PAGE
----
Criminal Defence

Woodward Lawson are able to provide a high level of personal guidance throughout all forms of criminal prosecution in Aberdeen and elsewhere in Scotland. We provide expert representation in all types of criminal cases in the High Court, Sheriff or Justice of the Peace Courts.

Civil Litigation

Woodward Lawson represent clients in a broad range of civil court cases, both in the Sheriff Court and Court of Session.

Contractual Disputes

Contracts form the backbone of daily life in any business. Occasionally, difficulties arise in relation to what was actually agreed and disputes occur if one party does not do what the other expects them to do.

Guardianship & Incapacity

We have significant experience in relation to Guardianship applications both from the perspective of raising applications for Guardianship and also in opposing such applications in disputed cases. Ian Woodward-Nutt also regularly acts as a Court appointed reporter in relation to Guardianship cases.

Building Disputes

Whether you are a builder seeking payment for works which have run into difficulties or a client receiving possible defective building work, it is best to seek our advice at the earliest possible juncture.

Road Traffic Offences

Road Traffic Law forms part of the Criminal Law that is a broad and technically complicated area. If you have been charged by the police or have received papers intimating a criminal prosecution for an alleged road traffic offence, it is important to take advice from an experienced criminal defence lawyer at the earliest opportunity.

Debt Collection

Every business encounters debtors from time to time and this can seriously affect important cash flow. At Woodward Lawson, we provide a robust one-stop service from seven day letters to pursuing court action in the Sheriff Court and Court of Session.

Property & Boundary Disputes

Few aspects of life can cause such concern as a neighbour asserting rights over your land or preventing you from doing something on their land that you thought you had a right to do.

Divorce, Separation & Cohabitation

The breakdown of a relationship, be it marriage, civil partnership or cohabitation, leads to all manner of financial worries and practical difficulties as the inevitable change in your personal circumstances occurs. This is especially so if there are major assets which require to be divided.

Road Haulage Representation

Woodward Lawson are pleased to offer representation in all matters concerning road haulage and transport law.

criminal-defence civil-litigation contractual-disputes guardianship-and-incapacity building-disputes road-traffic-offences debt-collection property-boundary-disputes divorce-separation-and-cohabitation road-haulage-representation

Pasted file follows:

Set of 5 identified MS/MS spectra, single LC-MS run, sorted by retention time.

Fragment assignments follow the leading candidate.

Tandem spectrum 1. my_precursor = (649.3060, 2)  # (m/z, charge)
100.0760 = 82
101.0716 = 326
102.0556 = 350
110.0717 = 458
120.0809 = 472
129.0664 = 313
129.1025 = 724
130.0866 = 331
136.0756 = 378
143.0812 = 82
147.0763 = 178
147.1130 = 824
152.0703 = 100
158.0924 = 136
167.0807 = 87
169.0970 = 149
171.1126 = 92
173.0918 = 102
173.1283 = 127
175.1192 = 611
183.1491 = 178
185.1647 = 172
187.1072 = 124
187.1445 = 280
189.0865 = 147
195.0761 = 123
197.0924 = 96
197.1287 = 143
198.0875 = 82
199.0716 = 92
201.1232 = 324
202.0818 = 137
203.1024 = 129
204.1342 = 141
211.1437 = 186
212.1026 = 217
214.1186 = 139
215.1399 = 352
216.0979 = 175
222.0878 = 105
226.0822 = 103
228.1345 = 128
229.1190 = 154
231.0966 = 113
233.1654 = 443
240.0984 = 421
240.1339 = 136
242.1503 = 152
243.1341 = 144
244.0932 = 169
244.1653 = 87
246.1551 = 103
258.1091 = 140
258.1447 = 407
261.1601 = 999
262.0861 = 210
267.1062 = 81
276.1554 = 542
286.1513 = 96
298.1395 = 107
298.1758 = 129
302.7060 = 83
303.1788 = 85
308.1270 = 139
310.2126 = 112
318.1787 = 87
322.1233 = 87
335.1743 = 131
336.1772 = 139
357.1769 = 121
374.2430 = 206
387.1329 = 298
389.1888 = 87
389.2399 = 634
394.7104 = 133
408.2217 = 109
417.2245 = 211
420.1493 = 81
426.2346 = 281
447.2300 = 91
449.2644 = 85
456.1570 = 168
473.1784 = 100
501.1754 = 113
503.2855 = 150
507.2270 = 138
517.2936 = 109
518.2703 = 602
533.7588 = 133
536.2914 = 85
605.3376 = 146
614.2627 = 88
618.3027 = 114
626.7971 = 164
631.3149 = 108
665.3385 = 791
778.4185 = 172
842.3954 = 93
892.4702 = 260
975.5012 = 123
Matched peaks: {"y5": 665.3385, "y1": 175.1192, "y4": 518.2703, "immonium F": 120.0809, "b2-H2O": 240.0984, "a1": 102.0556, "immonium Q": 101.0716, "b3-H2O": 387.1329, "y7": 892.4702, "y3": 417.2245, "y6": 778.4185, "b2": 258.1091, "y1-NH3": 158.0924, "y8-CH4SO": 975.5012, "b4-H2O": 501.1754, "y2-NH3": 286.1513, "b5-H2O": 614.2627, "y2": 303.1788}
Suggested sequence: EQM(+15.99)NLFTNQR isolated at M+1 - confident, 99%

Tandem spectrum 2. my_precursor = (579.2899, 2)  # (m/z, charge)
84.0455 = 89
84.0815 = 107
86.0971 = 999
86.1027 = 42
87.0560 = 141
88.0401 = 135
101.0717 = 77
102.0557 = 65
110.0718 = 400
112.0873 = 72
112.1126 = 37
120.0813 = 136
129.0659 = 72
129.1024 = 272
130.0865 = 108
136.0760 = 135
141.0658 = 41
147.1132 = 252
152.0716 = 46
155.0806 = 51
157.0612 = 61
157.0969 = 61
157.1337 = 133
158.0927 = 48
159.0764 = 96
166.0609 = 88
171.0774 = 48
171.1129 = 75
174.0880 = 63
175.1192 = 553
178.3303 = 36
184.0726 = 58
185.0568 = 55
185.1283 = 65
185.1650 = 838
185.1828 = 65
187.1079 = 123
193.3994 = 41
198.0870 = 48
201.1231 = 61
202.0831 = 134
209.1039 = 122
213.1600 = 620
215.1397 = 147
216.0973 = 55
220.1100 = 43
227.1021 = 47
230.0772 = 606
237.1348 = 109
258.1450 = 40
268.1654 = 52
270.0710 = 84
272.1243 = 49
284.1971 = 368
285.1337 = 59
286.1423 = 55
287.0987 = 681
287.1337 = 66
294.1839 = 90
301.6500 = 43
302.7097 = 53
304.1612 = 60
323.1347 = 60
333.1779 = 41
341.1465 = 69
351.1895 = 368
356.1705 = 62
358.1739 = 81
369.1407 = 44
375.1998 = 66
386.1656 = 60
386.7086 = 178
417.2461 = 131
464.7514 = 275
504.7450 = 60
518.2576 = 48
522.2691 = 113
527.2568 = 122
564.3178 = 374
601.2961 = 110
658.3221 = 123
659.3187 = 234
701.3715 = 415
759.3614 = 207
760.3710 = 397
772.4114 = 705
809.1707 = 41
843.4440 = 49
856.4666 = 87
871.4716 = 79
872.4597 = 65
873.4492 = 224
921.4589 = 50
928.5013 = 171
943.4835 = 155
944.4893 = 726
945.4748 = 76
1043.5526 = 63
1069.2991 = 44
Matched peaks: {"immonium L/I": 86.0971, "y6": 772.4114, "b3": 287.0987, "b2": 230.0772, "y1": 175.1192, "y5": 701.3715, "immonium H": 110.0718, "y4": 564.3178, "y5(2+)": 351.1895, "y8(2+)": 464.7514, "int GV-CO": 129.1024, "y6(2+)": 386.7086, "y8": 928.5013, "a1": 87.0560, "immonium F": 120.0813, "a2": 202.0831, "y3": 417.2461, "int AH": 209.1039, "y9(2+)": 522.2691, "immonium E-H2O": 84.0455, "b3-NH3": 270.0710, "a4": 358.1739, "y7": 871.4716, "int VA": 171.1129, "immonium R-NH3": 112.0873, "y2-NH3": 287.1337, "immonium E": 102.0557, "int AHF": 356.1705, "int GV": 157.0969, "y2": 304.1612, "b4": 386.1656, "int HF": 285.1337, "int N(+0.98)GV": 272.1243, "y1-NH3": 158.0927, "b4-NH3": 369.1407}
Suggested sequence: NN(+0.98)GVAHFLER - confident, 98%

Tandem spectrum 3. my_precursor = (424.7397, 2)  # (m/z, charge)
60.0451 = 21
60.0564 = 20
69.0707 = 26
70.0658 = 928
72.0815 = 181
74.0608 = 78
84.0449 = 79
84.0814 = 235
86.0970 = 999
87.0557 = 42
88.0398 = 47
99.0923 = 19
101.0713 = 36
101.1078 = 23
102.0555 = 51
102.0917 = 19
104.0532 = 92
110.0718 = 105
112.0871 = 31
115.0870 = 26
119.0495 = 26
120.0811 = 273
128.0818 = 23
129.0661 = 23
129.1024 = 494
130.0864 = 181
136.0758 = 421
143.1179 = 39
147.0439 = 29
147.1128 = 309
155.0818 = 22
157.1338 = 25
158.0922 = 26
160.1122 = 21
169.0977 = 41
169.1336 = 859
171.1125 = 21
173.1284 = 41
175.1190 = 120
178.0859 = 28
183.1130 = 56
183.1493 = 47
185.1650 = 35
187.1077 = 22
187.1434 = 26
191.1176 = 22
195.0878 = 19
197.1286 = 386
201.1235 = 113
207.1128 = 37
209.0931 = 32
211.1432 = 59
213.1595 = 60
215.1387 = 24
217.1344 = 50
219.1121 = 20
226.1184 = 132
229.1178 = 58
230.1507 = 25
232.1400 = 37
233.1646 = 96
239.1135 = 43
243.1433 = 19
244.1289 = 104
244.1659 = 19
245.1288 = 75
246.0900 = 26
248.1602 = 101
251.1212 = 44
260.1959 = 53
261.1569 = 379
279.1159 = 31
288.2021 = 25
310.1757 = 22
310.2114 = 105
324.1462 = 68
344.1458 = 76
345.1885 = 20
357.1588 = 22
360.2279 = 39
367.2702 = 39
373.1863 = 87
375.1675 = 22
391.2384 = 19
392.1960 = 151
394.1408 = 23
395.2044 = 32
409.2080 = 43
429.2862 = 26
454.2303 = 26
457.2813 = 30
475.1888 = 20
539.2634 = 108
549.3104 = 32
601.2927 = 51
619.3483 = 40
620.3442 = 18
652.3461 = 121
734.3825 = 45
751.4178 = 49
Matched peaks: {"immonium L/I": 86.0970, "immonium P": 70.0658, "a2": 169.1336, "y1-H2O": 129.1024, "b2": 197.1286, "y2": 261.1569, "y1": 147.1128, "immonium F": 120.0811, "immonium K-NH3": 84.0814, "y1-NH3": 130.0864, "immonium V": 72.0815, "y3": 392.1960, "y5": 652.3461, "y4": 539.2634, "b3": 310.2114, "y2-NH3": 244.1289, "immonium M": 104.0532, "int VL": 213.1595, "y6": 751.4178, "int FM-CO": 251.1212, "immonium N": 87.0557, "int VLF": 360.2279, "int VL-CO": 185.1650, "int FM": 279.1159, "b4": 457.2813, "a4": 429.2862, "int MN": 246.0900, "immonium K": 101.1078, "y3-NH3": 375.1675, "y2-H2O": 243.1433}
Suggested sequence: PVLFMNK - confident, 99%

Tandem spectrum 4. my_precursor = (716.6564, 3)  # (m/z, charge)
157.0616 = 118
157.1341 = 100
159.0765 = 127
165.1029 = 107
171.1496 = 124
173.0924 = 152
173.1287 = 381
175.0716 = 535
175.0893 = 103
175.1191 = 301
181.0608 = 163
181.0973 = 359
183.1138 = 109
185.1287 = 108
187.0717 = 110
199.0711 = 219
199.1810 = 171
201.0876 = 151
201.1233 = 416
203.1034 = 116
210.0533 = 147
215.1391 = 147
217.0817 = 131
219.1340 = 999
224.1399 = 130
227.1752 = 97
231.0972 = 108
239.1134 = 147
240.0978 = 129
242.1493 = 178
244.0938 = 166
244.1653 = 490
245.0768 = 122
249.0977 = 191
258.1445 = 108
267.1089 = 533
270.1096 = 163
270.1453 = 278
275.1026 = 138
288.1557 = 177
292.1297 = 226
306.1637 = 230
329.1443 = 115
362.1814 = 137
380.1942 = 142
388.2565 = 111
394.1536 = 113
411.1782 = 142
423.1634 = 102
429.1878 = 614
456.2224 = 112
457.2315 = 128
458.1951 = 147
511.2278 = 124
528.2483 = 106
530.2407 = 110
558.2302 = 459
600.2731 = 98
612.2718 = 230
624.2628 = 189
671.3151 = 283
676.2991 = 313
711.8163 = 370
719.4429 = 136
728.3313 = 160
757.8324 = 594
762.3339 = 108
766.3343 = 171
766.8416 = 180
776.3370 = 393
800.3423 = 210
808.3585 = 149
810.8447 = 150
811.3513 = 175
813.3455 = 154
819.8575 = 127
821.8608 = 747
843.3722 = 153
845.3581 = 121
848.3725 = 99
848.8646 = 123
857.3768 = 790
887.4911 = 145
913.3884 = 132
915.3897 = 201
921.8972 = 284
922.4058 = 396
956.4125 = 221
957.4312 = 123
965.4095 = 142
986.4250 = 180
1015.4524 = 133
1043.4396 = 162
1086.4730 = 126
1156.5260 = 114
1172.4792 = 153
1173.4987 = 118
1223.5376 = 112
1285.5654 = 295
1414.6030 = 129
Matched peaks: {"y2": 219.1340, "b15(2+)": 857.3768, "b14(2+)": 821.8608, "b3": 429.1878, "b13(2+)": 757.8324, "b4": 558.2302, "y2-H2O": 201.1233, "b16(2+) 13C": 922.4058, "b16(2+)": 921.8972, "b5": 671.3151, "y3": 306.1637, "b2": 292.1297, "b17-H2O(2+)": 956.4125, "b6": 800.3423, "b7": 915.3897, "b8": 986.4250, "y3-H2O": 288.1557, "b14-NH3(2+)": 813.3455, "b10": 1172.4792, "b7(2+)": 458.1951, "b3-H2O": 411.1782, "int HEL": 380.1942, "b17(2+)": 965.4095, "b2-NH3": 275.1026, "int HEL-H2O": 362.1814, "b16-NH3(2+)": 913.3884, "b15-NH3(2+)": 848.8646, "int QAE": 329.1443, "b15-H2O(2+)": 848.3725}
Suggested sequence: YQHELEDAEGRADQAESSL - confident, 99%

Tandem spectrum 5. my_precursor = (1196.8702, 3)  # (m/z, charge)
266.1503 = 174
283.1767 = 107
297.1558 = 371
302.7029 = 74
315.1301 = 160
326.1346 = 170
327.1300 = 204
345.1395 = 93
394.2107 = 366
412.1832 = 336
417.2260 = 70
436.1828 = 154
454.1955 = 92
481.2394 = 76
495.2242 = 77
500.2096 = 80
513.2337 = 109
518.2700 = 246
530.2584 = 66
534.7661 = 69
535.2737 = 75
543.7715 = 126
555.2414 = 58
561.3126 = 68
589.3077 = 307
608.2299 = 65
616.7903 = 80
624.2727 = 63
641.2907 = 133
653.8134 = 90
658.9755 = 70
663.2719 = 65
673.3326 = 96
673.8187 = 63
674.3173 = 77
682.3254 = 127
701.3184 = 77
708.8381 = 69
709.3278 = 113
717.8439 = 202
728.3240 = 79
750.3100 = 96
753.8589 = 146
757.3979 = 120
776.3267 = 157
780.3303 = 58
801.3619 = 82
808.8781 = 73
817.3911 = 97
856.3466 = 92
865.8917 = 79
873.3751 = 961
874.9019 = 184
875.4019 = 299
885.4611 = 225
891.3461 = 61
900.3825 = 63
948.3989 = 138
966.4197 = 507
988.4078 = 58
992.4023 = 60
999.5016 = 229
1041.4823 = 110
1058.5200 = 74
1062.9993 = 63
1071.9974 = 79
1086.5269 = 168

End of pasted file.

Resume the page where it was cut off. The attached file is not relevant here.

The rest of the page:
News & Comment

Taking the Biscuit

17 July 2016

When it comes to commercial life, we are all familiar with logos and designs as trade marks. However, it is possible to register 3D shapes as trademarks as well although it might be more difficult to envisage what shapes might be successfully trade-marked. It does not stop some companies trying.

Take a recent case between two giants of the chocolate trade, Nestle and Cadbury. Nestle had submitted an application in respect of the humble Kit-Kat, or at least the “four finger” version. It argued that through over 80 years of use, it had acquired the appropriate distinctiveness and was the fifth highest selling biscuit in the UK.

The UK Intellectual Property Office refused the application and on appeal at Court, the same result occurred. The test outlined by the Court was whether a significant proportion of people perceived the biscuit as originating from Kit Kat (or the company owning the brand) because of the shape in question (as opposed to any other trade mark which might be present like the name or the logo). In this regard, Nestle failed to prove their case since the four finger shape was marketed in a wrapper which did not show the shape of the goods, and the name and logo on the wrapper was what identified the goods to the consumer. There were also other biscuits with a similar shape on the market so the four finger shape had not acquired the level of distinctiveness required.

A more recent case from this year has just decided that the shape of a London cab is not covered either since it is merely “a variation of a typical shape of a taxi”.

So, what shapes have succeeded to date? Very few, it seems. However, Nestle already have the most obvious chocolate one successfully registered, the so-called “zig-zag prism” otherwise known as the distinctive shape of Toblerone.